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Thoughts on dispensationalism

We're in the middle of Vacation Bible School at church this week, and there's no possible way I'm going to find time to read and write a chapter review of The Courage to Be Protestant. I do plan to get back to our book club, but it will have to wait until next week.

Meanwhile, here's a good article by Matt Weymeyer on covenant theology versus dispensationalism. Theopedia defines "dispensationalism" as "a theological system that teaches biblical history is best understood in light of a number of successive administrations of God's dealings with mankind, which it calls 'dispensations.' It maintains fundamental distinctions between God's plans for national Israel and for the New Testament Church, and emphasizes prophecy of the end-times and a pre-tribulation rapture of the church prior to Christ's Second Coming." [Note: not all dispensationalists are pre-millenial and pre-tribulational, though perhaps most are.]

While the rapture and millennium are not first-order doctrines essential to the core of the gospel, dispensationalism is an important subject to grapple with because it provides an interpretive grid for the whole Scriptures. How you understand this subject will determine not only whether you believe in a millennium, but such things as how you interpret prophecy, how you apply OT law, how you view the church, and how you understand Christ's teaching on the kingdom of God. It really has far-reaching implications for Bible interpretation and application.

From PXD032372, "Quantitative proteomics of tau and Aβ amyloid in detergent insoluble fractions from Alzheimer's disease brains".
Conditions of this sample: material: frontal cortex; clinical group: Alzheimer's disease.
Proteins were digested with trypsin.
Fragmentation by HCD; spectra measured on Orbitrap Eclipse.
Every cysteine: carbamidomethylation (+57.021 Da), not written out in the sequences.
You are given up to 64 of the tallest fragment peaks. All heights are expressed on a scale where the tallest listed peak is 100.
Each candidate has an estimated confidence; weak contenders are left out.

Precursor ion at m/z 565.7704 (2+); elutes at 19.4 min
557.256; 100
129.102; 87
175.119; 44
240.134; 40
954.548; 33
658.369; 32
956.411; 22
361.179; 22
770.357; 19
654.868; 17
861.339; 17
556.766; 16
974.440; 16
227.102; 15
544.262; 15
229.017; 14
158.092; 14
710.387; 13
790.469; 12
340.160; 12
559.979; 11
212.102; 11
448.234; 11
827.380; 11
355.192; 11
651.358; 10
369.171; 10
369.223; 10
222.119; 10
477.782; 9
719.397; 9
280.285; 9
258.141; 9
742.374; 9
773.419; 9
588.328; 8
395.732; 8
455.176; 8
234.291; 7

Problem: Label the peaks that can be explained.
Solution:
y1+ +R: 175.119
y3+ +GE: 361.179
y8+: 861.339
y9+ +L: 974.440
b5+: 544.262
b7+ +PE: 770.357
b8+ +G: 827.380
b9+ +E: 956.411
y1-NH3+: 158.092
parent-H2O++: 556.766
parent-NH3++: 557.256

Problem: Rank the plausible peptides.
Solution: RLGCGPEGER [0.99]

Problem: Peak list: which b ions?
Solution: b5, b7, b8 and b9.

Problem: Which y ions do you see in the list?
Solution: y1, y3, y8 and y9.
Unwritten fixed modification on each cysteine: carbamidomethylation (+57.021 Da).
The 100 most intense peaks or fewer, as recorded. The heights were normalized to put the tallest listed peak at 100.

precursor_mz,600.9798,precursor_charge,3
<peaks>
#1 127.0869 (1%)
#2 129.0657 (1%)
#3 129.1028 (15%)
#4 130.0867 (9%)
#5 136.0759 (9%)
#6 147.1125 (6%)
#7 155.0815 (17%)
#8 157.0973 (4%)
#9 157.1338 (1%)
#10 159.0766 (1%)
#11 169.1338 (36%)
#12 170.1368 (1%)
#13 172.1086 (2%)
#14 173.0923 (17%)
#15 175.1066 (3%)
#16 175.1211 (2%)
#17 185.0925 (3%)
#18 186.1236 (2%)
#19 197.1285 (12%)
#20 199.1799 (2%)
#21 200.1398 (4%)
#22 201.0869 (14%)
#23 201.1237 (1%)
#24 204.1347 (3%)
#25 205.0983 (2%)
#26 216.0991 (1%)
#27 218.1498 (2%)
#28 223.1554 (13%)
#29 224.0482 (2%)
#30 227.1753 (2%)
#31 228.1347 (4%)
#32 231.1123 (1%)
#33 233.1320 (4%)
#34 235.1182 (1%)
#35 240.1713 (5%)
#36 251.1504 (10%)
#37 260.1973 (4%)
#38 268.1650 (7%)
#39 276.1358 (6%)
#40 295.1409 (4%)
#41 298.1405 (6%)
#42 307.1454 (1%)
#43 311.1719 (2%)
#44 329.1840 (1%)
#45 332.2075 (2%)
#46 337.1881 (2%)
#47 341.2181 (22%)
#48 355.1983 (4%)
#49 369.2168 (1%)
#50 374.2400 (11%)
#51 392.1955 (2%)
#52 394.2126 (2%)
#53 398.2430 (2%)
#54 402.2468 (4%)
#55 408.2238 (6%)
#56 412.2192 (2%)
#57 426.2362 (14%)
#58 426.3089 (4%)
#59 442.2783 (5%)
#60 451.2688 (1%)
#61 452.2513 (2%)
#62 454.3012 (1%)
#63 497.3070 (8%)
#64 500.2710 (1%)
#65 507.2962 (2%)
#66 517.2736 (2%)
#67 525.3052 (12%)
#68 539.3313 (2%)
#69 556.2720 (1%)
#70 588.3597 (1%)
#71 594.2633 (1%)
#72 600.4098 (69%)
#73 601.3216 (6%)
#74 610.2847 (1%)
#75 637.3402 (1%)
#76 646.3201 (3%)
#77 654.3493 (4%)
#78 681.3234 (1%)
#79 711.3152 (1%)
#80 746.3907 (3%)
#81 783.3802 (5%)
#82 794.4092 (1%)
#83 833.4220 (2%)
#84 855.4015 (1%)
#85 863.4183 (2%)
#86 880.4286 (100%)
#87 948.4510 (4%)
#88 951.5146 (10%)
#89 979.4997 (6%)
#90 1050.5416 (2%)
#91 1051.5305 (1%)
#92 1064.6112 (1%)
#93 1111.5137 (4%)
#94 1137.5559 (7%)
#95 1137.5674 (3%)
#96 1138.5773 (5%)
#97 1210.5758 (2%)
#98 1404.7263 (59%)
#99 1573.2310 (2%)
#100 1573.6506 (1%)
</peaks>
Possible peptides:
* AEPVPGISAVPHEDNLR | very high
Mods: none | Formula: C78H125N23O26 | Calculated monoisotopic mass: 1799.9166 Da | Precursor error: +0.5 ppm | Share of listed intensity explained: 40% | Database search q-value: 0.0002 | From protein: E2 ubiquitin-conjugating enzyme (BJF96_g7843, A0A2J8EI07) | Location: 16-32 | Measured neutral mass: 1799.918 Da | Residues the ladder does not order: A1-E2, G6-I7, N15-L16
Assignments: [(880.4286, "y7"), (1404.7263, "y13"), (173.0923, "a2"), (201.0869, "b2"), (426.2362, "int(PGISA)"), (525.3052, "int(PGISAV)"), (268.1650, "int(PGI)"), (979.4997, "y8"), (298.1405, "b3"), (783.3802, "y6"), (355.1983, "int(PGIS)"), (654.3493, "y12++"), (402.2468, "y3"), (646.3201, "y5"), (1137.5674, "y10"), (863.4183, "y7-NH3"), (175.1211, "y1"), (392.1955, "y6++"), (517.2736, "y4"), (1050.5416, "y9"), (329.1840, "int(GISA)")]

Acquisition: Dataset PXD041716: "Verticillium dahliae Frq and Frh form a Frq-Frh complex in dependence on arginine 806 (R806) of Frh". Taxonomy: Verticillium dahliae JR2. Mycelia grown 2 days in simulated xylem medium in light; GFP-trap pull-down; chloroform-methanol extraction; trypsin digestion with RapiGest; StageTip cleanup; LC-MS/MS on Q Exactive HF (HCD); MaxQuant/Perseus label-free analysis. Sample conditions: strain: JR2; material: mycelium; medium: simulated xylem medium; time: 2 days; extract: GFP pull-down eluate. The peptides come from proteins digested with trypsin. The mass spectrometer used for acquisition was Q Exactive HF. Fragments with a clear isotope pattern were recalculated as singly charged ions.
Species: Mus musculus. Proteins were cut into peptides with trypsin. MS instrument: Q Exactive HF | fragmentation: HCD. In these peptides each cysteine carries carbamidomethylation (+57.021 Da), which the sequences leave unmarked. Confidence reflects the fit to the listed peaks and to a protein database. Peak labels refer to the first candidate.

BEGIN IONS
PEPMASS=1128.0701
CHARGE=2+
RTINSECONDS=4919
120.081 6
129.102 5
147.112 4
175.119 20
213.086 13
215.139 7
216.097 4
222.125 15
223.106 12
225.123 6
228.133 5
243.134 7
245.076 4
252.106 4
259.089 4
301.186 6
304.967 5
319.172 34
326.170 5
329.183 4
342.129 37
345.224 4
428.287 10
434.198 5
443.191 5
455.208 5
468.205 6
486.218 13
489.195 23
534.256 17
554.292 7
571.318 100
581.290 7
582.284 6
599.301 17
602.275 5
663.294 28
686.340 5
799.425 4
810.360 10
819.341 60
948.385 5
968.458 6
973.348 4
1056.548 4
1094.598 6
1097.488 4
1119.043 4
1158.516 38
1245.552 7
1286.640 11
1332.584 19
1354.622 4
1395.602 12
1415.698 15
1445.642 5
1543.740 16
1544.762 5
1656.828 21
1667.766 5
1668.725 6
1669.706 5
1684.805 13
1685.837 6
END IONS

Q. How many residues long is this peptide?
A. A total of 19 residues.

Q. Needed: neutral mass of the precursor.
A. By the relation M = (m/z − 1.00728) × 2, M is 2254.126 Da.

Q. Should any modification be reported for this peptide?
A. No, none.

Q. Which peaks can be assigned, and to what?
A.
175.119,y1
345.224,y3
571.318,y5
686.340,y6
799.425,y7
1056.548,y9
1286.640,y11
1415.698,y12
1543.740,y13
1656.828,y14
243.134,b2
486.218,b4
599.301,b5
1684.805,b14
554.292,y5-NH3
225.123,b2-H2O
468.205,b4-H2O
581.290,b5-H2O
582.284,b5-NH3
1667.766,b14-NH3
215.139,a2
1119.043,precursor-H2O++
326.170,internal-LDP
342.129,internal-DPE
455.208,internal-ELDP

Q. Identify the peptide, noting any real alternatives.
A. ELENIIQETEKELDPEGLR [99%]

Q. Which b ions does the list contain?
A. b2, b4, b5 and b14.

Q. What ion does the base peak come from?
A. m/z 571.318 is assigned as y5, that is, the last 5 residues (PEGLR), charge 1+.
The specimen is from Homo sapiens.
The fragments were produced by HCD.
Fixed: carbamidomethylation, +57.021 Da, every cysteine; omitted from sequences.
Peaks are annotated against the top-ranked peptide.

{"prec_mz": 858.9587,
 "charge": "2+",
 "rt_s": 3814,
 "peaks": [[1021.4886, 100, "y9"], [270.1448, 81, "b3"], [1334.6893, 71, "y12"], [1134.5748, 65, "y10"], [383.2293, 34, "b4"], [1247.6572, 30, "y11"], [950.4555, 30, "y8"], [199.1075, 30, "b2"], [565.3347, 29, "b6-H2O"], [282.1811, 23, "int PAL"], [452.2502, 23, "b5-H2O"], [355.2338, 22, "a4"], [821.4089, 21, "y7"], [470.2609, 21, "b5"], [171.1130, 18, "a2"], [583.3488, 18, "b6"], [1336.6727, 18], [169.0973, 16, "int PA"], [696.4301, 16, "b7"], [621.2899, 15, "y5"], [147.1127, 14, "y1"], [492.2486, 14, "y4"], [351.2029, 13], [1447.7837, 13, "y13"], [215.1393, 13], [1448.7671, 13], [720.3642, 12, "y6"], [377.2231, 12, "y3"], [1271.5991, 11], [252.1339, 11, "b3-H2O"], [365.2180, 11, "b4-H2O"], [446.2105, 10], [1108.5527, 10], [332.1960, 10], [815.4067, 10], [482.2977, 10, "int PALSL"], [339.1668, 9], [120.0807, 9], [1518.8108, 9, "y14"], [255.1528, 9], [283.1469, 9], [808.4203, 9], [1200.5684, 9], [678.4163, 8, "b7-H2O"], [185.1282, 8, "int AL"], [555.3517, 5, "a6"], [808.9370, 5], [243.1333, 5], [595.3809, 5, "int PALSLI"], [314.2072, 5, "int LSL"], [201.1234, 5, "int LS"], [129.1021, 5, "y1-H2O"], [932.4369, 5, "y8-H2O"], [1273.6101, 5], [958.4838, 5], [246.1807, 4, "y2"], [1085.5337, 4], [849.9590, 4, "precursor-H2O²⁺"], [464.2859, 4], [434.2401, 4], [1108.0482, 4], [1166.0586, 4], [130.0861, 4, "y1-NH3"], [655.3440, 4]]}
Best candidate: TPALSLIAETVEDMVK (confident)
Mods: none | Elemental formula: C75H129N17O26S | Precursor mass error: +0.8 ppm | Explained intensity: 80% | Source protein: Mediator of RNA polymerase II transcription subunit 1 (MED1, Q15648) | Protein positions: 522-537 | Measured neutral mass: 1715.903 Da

1. Interesting article.

    I shared recently with a deacon regarding the law that we should always look for a natural reading of the text. We don't want to be "working" the Word with our own agenda's. I am afraid that's often what I do, since I approach any Scripture with my own theology. I am trying to learn to simply let God speak through the text.

    And a rapture. . .

  2. Yes, we must be careful not to approach a passage with theological presuppositions, and then simply fit that passage into our own agenda. Theology should not dictate exegesis. Rather, exegesis should dictate theology.

    My seminary professor, Dr. Thomas, says in his booklet on Greek exegesis, "One cannot derive an accurate understanding of theology apart from a correct interpretation of the Bible. Hence, Systematic Theology must be based on Biblical Exegesis. The reverse cannot be true. Reversing the order can only result in a Systematic Theology tainted with subjective preferences and a Biblical Exegesis distorted by human prejudices."

    As time goes on, however, our exegesis will gradually result in a theological system of either covenant theology or dispensationalism. This, in turn, will affect how we approach and understand the whole body of Scripture.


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